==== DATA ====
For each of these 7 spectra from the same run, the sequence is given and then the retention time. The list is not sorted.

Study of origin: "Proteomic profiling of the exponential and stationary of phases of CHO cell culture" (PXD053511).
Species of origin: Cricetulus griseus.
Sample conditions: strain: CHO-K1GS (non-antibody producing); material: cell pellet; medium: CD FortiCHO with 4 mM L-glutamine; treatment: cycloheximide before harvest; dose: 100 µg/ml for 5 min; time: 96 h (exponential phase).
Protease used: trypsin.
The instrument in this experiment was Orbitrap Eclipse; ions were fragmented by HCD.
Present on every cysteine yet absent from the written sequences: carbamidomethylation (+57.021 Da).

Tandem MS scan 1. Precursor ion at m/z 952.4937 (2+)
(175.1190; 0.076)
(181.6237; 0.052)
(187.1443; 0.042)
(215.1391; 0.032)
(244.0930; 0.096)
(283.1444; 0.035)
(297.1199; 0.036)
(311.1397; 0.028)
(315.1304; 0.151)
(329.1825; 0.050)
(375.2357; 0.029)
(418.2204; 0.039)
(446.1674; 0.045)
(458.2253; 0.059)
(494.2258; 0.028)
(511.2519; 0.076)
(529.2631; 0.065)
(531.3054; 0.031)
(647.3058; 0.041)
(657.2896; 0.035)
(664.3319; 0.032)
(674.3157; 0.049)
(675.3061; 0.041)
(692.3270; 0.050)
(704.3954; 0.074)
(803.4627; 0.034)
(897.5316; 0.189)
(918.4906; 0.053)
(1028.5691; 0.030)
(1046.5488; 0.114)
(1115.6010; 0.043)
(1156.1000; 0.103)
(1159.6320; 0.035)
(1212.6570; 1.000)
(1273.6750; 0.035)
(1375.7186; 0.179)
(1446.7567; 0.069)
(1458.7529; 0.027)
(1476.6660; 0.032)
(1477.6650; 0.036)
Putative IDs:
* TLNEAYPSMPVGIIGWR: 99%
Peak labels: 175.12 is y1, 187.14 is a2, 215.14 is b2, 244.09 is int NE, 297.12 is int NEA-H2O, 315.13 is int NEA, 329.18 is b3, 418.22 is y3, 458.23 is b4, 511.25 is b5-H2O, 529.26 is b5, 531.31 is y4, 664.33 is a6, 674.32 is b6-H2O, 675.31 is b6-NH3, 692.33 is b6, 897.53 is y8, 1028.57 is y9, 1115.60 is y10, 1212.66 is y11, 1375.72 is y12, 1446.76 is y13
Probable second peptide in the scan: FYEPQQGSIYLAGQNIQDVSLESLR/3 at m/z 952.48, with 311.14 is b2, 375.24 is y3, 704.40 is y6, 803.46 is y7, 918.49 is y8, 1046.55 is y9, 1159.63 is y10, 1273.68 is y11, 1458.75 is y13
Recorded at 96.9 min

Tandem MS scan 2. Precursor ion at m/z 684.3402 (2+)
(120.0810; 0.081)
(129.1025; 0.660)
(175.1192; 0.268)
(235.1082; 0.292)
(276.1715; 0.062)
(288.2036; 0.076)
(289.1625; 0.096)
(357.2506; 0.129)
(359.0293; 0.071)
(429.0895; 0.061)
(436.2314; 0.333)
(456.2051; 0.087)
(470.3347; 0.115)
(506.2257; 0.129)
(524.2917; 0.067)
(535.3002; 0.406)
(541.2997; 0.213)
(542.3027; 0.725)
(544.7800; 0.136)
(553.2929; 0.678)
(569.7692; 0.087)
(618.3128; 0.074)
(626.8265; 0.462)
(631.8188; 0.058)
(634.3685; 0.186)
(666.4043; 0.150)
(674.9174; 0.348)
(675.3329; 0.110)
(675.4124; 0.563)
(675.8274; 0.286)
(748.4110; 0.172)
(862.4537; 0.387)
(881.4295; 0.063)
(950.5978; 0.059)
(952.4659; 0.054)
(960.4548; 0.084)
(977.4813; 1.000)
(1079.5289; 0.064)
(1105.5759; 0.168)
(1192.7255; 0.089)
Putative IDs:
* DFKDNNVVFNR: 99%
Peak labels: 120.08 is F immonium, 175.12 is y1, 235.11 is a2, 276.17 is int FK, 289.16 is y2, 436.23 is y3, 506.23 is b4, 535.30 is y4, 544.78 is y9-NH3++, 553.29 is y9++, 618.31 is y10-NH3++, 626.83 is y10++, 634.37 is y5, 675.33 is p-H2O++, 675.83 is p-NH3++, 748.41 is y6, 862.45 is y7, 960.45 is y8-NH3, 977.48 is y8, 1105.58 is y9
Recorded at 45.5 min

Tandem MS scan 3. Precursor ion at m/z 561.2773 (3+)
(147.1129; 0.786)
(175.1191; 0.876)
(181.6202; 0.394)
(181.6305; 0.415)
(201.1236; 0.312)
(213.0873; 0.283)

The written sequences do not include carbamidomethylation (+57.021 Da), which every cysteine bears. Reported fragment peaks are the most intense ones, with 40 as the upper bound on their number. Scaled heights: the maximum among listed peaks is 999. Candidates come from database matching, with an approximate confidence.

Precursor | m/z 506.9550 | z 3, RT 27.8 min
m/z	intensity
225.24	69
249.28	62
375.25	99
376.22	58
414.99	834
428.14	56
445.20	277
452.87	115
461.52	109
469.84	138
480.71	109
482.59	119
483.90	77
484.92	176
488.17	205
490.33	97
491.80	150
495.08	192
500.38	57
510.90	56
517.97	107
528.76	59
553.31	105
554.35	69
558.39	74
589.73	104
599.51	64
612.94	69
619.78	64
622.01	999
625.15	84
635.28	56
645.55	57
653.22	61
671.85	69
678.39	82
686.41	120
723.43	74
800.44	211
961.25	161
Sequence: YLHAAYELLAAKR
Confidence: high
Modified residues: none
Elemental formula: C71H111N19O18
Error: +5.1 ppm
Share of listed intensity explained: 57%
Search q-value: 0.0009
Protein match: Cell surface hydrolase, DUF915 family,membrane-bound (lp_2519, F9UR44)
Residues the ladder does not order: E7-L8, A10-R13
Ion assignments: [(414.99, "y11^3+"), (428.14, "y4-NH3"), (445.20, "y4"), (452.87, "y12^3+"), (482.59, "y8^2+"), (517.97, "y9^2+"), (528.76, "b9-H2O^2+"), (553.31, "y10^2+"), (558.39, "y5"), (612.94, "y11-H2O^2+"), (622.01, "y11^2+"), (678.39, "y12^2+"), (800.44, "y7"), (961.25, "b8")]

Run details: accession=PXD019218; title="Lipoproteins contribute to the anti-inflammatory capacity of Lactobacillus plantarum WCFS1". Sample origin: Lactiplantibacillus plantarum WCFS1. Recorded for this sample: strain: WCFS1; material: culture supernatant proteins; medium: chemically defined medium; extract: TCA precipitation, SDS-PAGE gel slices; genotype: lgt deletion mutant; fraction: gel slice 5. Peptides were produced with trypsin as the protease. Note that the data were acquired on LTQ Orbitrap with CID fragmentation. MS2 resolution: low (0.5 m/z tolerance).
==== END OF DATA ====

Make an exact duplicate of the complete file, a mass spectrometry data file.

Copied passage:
For each of these 7 spectra from the same run, the sequence is given and then the retention time. The list is not sorted.

Study of origin: "Proteomic profiling of the exponential and stationary of phases of CHO cell culture" (PXD053511).
Species of origin: Cricetulus griseus.
Sample conditions: strain: CHO-K1GS (non-antibody producing); material: cell pellet; medium: CD FortiCHO with 4 mM L-glutamine; treatment: cycloheximide before harvest; dose: 100 µg/ml for 5 min; time: 96 h (exponential phase).
Protease used: trypsin.
The instrument in this experiment was Orbitrap Eclipse; ions were fragmented by HCD.
Present on every cysteine yet absent from the written sequences: carbamidomethylation (+57.021 Da).

Tandem MS scan 1. Precursor ion at m/z 952.4937 (2+)
(175.1190; 0.076)
(181.6237; 0.052)
(187.1443; 0.042)
(215.1391; 0.032)
(244.0930; 0.096)
(283.1444; 0.035)
(297.1199; 0.036)
(311.1397; 0.028)
(315.1304; 0.151)
(329.1825; 0.050)
(375.2357; 0.029)
(418.2204; 0.039)
(446.1674; 0.045)
(458.2253; 0.059)
(494.2258; 0.028)
(511.2519; 0.076)
(529.2631; 0.065)
(531.3054; 0.031)
(647.3058; 0.041)
(657.2896; 0.035)
(664.3319; 0.032)
(674.3157; 0.049)
(675.3061; 0.041)
(692.3270; 0.050)
(704.3954; 0.074)
(803.4627; 0.034)
(897.5316; 0.189)
(918.4906; 0.053)
(1028.5691; 0.030)
(1046.5488; 0.114)
(1115.6010; 0.043)
(1156.1000; 0.103)
(1159.6320; 0.035)
(1212.6570; 1.000)
(1273.6750; 0.035)
(1375.7186; 0.179)
(1446.7567; 0.069)
(1458.7529; 0.027)
(1476.6660; 0.032)
(1477.6650; 0.036)
Putative IDs:
* TLNEAYPSMPVGIIGWR: 99%
Peak labels: 175.12 is y1, 187.14 is a2, 215.14 is b2, 244.09 is int NE, 297.12 is int NEA-H2O, 315.13 is int NEA, 329.18 is b3, 418.22 is y3, 458.23 is b4, 511.25 is b5-H2O, 529.26 is b5, 531.31 is y4, 664.33 is a6, 674.32 is b6-H2O, 675.31 is b6-NH3, 692.33 is b6, 897.53 is y8, 1028.57 is y9, 1115.60 is y10, 1212.66 is y11, 1375.72 is y12, 1446.76 is y13
Probable second peptide in the scan: FYEPQQGSIYLAGQNIQDVSLESLR/3 at m/z 952.48, with 311.14 is b2, 375.24 is y3, 704.40 is y6, 803.46 is y7, 918.49 is y8, 1046.55 is y9, 1159.63 is y10, 1273.68 is y11, 1458.75 is y13
Recorded at 96.9 min

Tandem MS scan 2. Precursor ion at m/z 684.3402 (2+)
(120.0810; 0.081)
(129.1025; 0.660)
(175.1192; 0.268)
(235.1082; 0.292)
(276.1715; 0.062)
(288.2036; 0.076)
(289.1625; 0.096)
(357.2506; 0.129)
(359.0293; 0.071)
(429.0895; 0.061)
(436.2314; 0.333)
(456.2051; 0.087)
(470.3347; 0.115)
(506.2257; 0.129)
(524.2917; 0.067)
(535.3002; 0.406)
(541.2997; 0.213)
(542.3027; 0.725)
(544.7800; 0.136)
(553.2929; 0.678)
(569.7692; 0.087)
(618.3128; 0.074)
(626.8265; 0.462)
(631.8188; 0.058)
(634.3685; 0.186)
(666.4043; 0.150)
(674.9174; 0.348)
(675.3329; 0.110)
(675.4124; 0.563)
(675.8274; 0.286)
(748.4110; 0.172)
(862.4537; 0.387)
(881.4295; 0.063)
(950.5978; 0.059)
(952.4659; 0.054)
(960.4548; 0.084)
(977.4813; 1.000)
(1079.5289; 0.064)
(1105.5759; 0.168)
(1192.7255; 0.089)
Putative IDs:
* DFKDNNVVFNR: 99%
Peak labels: 120.08 is F immonium, 175.12 is y1, 235.11 is a2, 276.17 is int FK, 289.16 is y2, 436.23 is y3, 506.23 is b4, 535.30 is y4, 544.78 is y9-NH3++, 553.29 is y9++, 618.31 is y10-NH3++, 626.83 is y10++, 634.37 is y5, 675.33 is p-H2O++, 675.83 is p-NH3++, 748.41 is y6, 862.45 is y7, 960.45 is y8-NH3, 977.48 is y8, 1105.58 is y9
Recorded at 45.5 min

Tandem MS scan 3. Precursor ion at m/z 561.2773 (3+)
(147.1129; 0.786)
(175.1191; 0.876)
(181.6202; 0.394)
(181.6305; 0.415)
(201.1236; 0.312)
(213.0873; 0.283)

The written sequences do not include carbamidomethylation (+57.021 Da), which every cysteine bears. Reported fragment peaks are the most intense ones, with 40 as the upper bound on their number. Scaled heights: the maximum among listed peaks is 999. Candidates come from database matching, with an approximate confidence.

Precursor | m/z 506.9550 | z 3, RT 27.8 min
m/z	intensity
225.24	69
249.28	62
375.25	99
376.22	58
414.99	834
428.14	56
445.20	277
452.87	115
461.52	109
469.84	138
480.71	109
482.59	119
483.90	77
484.92	176
488.17	205
490.33	97
491.80	150
495.08	192
500.38	57
510.90	56
517.97	107
528.76	59
553.31	105
554.35	69
558.39	74
589.73	104
599.51	64
612.94	69
619.78	64
622.01	999
625.15	84
635.28	56
645.55	57
653.22	61
671.85	69
678.39	82
686.41	120
723.43	74
800.44	211
961.25	161
Sequence: YLHAAYELLAAKR
Confidence: high
Modified residues: none
Elemental formula: C71H111N19O18
Error: +5.1 ppm
Share of listed intensity explained: 57%
Search q-value: 0.0009
Protein match: Cell surface hydrolase, DUF915 family,membrane-bound (lp_2519, F9UR44)
Residues the ladder does not order: E7-L8, A10-R13
Ion assignments: [(414.99, "y11^3+"), (428.14, "y4-NH3"), (445.20, "y4"), (452.87, "y12^3+"), (482.59, "y8^2+"), (517.97, "y9^2+"), (528.76, "b9-H2O^2+"), (553.31, "y10^2+"), (558.39, "y5"), (612.94, "y11-H2O^2+"), (622.01, "y11^2+"), (678.39, "y12^2+"), (800.44, "y7"), (961.25, "b8")]

Run details: accession=PXD019218; title="Lipoproteins contribute to the anti-inflammatory capacity of Lactobacillus plantarum WCFS1". Sample origin: Lactiplantibacillus plantarum WCFS1. Recorded for this sample: strain: WCFS1; material: culture supernatant proteins; medium: chemically defined medium; extract: TCA precipitation, SDS-PAGE gel slices; genotype: lgt deletion mutant; fraction: gel slice 5. Peptides were produced with trypsin as the protease. Note that the data were acquired on LTQ Orbitrap with CID fragmentation. MS2 resolution: low (0.5 m/z tolerance).